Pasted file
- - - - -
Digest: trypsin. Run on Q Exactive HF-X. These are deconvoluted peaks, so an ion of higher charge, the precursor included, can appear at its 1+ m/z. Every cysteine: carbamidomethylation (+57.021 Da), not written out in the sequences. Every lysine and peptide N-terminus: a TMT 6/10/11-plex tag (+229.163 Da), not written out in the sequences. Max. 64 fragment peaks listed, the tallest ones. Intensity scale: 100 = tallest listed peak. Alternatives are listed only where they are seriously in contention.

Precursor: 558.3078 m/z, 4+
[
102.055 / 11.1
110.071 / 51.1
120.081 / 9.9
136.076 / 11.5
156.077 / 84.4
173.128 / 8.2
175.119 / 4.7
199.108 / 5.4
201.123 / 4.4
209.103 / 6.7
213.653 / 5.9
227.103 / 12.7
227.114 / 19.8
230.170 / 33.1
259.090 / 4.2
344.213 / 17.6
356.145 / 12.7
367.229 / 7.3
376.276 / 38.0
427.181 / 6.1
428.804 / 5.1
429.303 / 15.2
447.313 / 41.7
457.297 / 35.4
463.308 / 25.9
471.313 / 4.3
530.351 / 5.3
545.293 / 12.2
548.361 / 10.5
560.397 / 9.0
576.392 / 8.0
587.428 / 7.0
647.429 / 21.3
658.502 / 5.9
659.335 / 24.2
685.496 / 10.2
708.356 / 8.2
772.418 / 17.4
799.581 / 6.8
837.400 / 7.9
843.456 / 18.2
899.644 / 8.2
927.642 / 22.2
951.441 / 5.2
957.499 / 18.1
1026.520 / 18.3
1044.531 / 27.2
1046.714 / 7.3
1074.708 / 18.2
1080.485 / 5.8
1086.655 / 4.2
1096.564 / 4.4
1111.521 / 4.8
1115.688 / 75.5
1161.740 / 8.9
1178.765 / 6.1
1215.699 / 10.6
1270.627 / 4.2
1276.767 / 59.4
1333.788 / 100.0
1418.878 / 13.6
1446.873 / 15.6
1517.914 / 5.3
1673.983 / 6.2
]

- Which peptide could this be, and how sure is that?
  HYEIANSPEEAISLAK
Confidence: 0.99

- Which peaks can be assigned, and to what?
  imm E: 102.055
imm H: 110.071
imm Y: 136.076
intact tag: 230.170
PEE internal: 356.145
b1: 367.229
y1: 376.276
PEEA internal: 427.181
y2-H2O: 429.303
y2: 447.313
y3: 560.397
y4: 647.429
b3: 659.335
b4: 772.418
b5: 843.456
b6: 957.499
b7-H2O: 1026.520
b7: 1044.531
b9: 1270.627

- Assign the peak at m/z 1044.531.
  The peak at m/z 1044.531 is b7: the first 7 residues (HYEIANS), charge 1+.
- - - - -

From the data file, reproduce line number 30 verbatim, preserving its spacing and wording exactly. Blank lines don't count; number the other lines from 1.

530.351 / 5.3